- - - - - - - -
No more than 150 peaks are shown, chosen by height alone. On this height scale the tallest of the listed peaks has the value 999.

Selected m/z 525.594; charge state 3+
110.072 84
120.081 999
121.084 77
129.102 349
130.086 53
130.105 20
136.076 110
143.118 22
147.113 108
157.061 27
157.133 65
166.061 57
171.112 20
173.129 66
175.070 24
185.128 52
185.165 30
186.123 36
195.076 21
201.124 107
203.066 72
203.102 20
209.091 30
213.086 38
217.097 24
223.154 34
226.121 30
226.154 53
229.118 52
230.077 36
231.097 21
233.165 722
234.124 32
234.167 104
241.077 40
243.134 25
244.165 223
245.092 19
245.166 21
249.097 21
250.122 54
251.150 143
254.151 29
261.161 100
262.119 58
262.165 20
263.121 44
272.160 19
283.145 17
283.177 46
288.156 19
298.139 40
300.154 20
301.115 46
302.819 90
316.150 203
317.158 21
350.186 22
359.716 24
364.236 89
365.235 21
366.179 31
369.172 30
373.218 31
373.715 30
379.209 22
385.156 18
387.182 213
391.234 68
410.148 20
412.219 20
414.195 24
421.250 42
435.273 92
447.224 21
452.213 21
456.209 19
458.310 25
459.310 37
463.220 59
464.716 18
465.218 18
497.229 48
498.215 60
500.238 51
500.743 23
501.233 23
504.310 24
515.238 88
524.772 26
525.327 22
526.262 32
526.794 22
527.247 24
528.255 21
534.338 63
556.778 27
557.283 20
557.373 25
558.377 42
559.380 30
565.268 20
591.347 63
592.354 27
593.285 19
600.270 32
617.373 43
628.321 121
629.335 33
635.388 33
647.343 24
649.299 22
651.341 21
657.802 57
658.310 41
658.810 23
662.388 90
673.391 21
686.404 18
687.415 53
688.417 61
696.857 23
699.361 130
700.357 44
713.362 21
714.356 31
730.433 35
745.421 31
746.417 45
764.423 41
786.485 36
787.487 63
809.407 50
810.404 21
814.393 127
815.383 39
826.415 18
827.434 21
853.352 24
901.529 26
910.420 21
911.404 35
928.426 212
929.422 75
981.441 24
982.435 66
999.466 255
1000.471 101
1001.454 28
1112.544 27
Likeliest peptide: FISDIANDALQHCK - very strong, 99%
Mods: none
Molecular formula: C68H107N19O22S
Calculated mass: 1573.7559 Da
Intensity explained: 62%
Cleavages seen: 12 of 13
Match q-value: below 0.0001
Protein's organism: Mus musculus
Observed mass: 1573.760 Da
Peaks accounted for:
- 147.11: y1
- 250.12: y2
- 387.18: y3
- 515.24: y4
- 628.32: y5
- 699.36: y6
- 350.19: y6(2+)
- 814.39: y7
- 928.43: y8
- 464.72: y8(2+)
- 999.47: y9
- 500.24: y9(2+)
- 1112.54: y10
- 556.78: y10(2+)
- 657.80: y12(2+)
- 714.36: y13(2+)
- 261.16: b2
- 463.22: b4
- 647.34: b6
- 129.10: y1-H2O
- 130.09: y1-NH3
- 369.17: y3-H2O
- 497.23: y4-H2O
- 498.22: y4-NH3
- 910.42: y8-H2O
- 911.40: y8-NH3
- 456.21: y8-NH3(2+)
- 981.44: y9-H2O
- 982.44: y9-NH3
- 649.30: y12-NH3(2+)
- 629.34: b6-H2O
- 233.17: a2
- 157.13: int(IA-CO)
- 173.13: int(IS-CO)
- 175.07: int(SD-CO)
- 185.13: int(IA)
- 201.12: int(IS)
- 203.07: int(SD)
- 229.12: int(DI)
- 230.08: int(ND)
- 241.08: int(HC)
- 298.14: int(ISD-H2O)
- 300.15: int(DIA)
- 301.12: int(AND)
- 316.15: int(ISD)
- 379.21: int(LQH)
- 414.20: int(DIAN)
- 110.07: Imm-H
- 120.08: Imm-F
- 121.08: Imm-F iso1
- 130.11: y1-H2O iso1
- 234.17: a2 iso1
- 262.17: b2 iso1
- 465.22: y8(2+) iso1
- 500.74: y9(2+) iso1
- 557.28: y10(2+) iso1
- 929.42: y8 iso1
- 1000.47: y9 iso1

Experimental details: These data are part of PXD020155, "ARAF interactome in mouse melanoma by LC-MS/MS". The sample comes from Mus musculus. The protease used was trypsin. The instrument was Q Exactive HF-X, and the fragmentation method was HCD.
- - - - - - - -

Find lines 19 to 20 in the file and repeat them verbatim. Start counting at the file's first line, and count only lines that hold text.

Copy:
185.165 30
186.123 36